24TH August 2011 Essay Example

  • Category:
    Other
  • Document type:
    Essay
  • Level:
    Undergraduate
  • Page:
    2
  • Words:
    883

Topic: Media Violence

Lecturer’s name

24TH August 2011

Literature review

Definition

According to Carnegy, Anderson & Bartholow (2007) media violence is the type of violence that results from television, stories, news stories, sports and violent music. According to the authors media violence has for a long time been taken as a source of entertainment by different media channels. In the recent past electronic media such as the internet have overtaken the use of the digital media such as the television and radio in spreading media violence. Media violence range from physical fights to abusive husbands and wives which greatly affect the observers or the audience.

Carnegy, Anderson & Bartholow (2007 noted that one of the reasons why media violence is considered a problem is that it changes the behaviour of the observers from positive to negative behaviours particularly when the audience does not have control over its thoughts and actions such as children who need guidance from their parents. The authors reiterated that media violence is also a problem because it results into physical harm, deaths and unnecessary injuries particularly when media violence is emulated by young children. For instance, when children or adults begin to experiment different techniques and tactics applied by wrestlers in wrestling programs it results into physical harm or injuries.

How does media violence affect behaviour?

According to Anderson (2007) media violence affects the behaviour of the people who watch the violence by resulting into a malformed superego. Anderson defined a superego as something that is acquired through experience as people learn what acceptable behaviour in their society is. The author noted that a superego imposes a lesson of avoiding aggression and violence and therefore every human being is born with a superego both in the short term and in the long term. However, media violence disrupts the process of formation of the superego which increases the likelihood that those exposed to violence in the media may develop into aggressive and violent human beings. According to the author the reason for this is that media violence weakens the superego by exposing people to as many different value systems as there are channels thus leaving children and those who watch violence in the media to develop their superego in a moral vacuum (Anderson, p. 3).

In their research study on violent components and interactive mode of computer video game on player’s negative social effect Xue-min Zhang et al. (2009) noted that media violence whether in the digital or electronic media affects the social behaviour of the people who watch violence videos or programs continuously. The authors noted that this is a long term effect because media violence disrupts and breaks the social skills that enhance interpersonal relationships. This is particularly the case when media violence is depicted as resulting from distrust and lack of confidence in other people. When watching such a video or a program on the television people tend to develop the tendency of distrusting their partners, friends and the people around them which breaks the ability of the people to socialize (Xue-min Zhang et al, p. 96). Video game violence has numerous effects in the lives of the children because it affect the performance of the children in school and paves way for aggressive behaviours which is depicted by children in different venues such as in the playground or in the classroom or at home.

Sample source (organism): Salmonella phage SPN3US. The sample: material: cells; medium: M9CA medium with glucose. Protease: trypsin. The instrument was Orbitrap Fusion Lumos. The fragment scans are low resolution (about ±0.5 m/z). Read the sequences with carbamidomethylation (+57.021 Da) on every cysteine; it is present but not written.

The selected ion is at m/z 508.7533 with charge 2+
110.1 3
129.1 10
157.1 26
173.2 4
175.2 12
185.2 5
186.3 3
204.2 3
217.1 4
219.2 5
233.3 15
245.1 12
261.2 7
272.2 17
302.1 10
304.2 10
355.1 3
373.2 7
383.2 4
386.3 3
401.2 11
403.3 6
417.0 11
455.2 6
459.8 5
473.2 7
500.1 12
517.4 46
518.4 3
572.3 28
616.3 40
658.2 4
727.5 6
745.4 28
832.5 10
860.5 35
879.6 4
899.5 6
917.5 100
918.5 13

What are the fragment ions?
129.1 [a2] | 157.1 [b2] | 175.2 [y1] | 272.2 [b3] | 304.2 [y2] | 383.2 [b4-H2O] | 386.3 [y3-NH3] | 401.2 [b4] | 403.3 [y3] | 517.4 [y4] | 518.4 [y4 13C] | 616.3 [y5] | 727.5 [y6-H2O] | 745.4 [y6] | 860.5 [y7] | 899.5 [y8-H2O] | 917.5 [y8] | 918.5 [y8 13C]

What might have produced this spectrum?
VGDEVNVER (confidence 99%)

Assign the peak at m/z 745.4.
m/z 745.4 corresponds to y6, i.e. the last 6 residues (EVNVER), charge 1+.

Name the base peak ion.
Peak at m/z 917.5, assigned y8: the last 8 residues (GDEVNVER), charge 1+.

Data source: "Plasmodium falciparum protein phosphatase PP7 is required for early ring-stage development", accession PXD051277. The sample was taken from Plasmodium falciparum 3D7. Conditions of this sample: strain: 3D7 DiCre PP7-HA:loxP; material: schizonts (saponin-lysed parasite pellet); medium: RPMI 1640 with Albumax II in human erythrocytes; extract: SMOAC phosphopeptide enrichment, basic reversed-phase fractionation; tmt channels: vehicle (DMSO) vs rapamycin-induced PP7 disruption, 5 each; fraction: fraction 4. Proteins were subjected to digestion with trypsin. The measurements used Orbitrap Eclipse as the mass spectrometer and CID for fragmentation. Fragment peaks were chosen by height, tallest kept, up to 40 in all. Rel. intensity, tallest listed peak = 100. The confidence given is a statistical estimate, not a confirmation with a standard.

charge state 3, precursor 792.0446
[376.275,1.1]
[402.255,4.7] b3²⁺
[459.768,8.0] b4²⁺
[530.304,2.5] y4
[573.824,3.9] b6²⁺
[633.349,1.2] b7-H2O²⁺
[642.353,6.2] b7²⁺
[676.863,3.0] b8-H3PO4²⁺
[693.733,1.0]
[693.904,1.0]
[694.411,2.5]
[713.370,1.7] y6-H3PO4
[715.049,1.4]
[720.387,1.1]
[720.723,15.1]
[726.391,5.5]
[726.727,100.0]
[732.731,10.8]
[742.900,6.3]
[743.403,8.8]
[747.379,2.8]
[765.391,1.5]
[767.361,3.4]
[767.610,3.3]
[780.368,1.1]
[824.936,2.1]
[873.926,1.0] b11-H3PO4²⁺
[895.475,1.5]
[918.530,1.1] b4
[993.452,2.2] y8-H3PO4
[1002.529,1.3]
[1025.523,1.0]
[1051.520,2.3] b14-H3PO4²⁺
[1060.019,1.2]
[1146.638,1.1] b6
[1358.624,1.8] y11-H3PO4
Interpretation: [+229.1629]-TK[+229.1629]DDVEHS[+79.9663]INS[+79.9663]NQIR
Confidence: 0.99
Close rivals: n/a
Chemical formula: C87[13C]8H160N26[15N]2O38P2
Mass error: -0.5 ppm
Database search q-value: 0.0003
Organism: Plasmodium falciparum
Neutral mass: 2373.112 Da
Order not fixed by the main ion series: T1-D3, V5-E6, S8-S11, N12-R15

Potter (2003) observed that media violence has behavioural and physiological effects. In the short term the behavioural effects of media violence include imitation and copying of different styles and techniques used in the violence. The long term behavioural effects include malformed superego. Potter (p. 33) noted that the short term physiological effects include fight-flight reaction while the long term physiological effects of media violence include narcotizing and physiological habituation (p 33).

Levels of analysis help us to understand the effects of media violence in that through environmental level of analysis we are able to understand how stimuli in the physical and the social environment shape our behaviour, thoughts and feelings. For instance, environmental level of analysis may help us understand how media violence which is one of the stimuli in the physical and the social environment shape people’s behaviour such as increasing aggression amongst the young people (Lin & Lepper, 1987). The notion of correlation vs causation helps us to understand the effects of media violence in that it show how the amount of television viewing affects behaviour or relating the amount of violence viewing in the media affects the behaviours of those that view the violence. It generates knowledge about the cause and the effect of media violence in the behaviours of the observers.

References

Anderson, C. (2007). “The video game industry has been lax in its responsibilities” Focus, 180, p.3.

Carnegy, N., Anderson, C., & Bartholow, B. (2007). Media violence and social neuroscience: New questions and new opportunities. Current directions in psychological science, 16, 178-182.

Lin, S., & Lepper, M. R. (1987). Correlates of children’s usage of videogames and computers. Journal of Applied Social Psychology, 17, 72–93

Potter, W. (2003). The 11 myths of media violence. Thousand Oaks, CA: Sage Publishers, pp. 31-51

Xue-min Zhang et al. (2009). Violent components and interactive mode of computer video game on player’s negative social effect. School of Psychology, Beijing, China, pp. 95-99.